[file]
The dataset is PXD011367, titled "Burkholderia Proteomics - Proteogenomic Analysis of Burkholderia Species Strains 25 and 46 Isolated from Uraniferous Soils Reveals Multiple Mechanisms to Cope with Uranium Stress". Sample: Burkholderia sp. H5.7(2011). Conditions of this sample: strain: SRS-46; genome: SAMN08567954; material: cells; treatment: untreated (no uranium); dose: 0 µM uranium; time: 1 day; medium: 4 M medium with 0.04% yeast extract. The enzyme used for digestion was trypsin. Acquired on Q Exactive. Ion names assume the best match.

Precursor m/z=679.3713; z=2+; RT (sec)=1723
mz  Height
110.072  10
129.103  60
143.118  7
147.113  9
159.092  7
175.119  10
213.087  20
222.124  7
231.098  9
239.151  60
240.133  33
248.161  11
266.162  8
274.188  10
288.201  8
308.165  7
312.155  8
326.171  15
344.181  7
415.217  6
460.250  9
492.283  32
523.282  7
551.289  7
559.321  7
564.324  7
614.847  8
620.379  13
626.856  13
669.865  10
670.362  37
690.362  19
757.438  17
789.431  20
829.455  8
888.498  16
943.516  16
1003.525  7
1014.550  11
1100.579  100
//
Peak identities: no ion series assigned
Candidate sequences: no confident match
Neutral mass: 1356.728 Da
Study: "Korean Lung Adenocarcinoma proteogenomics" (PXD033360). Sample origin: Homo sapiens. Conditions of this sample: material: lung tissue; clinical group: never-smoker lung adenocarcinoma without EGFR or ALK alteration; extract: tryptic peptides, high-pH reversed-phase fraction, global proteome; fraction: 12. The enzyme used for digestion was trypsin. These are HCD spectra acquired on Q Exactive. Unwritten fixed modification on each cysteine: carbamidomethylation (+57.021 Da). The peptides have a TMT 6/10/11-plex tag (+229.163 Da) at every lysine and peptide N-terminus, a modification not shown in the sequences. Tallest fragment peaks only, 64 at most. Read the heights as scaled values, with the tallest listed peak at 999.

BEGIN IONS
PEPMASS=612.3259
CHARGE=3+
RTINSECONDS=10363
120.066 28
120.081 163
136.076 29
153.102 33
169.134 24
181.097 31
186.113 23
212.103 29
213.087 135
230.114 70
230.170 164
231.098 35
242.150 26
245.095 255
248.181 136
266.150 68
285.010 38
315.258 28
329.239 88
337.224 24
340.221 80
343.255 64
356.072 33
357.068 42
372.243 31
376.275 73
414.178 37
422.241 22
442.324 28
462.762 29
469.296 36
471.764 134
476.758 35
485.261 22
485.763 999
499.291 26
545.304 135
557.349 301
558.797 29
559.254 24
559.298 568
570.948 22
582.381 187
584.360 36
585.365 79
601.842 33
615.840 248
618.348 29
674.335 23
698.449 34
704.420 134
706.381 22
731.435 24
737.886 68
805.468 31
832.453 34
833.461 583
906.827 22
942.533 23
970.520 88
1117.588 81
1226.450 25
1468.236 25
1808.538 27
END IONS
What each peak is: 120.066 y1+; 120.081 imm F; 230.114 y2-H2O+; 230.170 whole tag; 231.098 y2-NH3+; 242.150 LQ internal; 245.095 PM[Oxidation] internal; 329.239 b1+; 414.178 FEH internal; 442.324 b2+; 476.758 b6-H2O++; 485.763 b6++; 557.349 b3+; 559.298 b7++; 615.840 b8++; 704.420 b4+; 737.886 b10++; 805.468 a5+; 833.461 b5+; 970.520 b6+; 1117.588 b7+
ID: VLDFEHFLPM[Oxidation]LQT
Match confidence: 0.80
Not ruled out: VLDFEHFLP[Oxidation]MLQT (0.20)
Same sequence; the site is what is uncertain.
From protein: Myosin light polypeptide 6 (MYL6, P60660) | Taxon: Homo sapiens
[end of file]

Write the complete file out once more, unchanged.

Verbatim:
The dataset is PXD011367, titled "Burkholderia Proteomics - Proteogenomic Analysis of Burkholderia Species Strains 25 and 46 Isolated from Uraniferous Soils Reveals Multiple Mechanisms to Cope with Uranium Stress". Sample: Burkholderia sp. H5.7(2011). Conditions of this sample: strain: SRS-46; genome: SAMN08567954; material: cells; treatment: untreated (no uranium); dose: 0 µM uranium; time: 1 day; medium: 4 M medium with 0.04% yeast extract. The enzyme used for digestion was trypsin. Acquired on Q Exactive. Ion names assume the best match.

Precursor m/z=679.3713; z=2+; RT (sec)=1723
mz  Height
110.072  10
129.103  60
143.118  7
147.113  9
159.092  7
175.119  10
213.087  20
222.124  7
231.098  9
239.151  60
240.133  33
248.161  11
266.162  8
274.188  10
288.201  8
308.165  7
312.155  8
326.171  15
344.181  7
415.217  6
460.250  9
492.283  32
523.282  7
551.289  7
559.321  7
564.324  7
614.847  8
620.379  13
626.856  13
669.865  10
670.362  37
690.362  19
757.438  17
789.431  20
829.455  8
888.498  16
943.516  16
1003.525  7
1014.550  11
1100.579  100
//
Peak identities: no ion series assigned
Candidate sequences: no confident match
Neutral mass: 1356.728 Da
Study: "Korean Lung Adenocarcinoma proteogenomics" (PXD033360). Sample origin: Homo sapiens. Conditions of this sample: material: lung tissue; clinical group: never-smoker lung adenocarcinoma without EGFR or ALK alteration; extract: tryptic peptides, high-pH reversed-phase fraction, global proteome; fraction: 12. The enzyme used for digestion was trypsin. These are HCD spectra acquired on Q Exactive. Unwritten fixed modification on each cysteine: carbamidomethylation (+57.021 Da). The peptides have a TMT 6/10/11-plex tag (+229.163 Da) at every lysine and peptide N-terminus, a modification not shown in the sequences. Tallest fragment peaks only, 64 at most. Read the heights as scaled values, with the tallest listed peak at 999.

BEGIN IONS
PEPMASS=612.3259
CHARGE=3+
RTINSECONDS=10363
120.066 28
120.081 163
136.076 29
153.102 33
169.134 24
181.097 31
186.113 23
212.103 29
213.087 135
230.114 70
230.170 164
231.098 35
242.150 26
245.095 255
248.181 136
266.150 68
285.010 38
315.258 28
329.239 88
337.224 24
340.221 80
343.255 64
356.072 33
357.068 42
372.243 31
376.275 73
414.178 37
422.241 22
442.324 28
462.762 29
469.296 36
471.764 134
476.758 35
485.261 22
485.763 999
499.291 26
545.304 135
557.349 301
558.797 29
559.254 24
559.298 568
570.948 22
582.381 187
584.360 36
585.365 79
601.842 33
615.840 248
618.348 29
674.335 23
698.449 34
704.420 134
706.381 22
731.435 24
737.886 68
805.468 31
832.453 34
833.461 583
906.827 22
942.533 23
970.520 88
1117.588 81
1226.450 25
1468.236 25
1808.538 27
END IONS
What each peak is: 120.066 y1+; 120.081 imm F; 230.114 y2-H2O+; 230.170 whole tag; 231.098 y2-NH3+; 242.150 LQ internal; 245.095 PM[Oxidation] internal; 329.239 b1+; 414.178 FEH internal; 442.324 b2+; 476.758 b6-H2O++; 485.763 b6++; 557.349 b3+; 559.298 b7++; 615.840 b8++; 704.420 b4+; 737.886 b10++; 805.468 a5+; 833.461 b5+; 970.520 b6+; 1117.588 b7+
ID: VLDFEHFLPM[Oxidation]LQT
Match confidence: 0.80
Not ruled out: VLDFEHFLP[Oxidation]MLQT (0.20)
Same sequence; the site is what is uncertain.
From protein: Myosin light polypeptide 6 (MYL6, P60660) | Taxon: Homo sapiens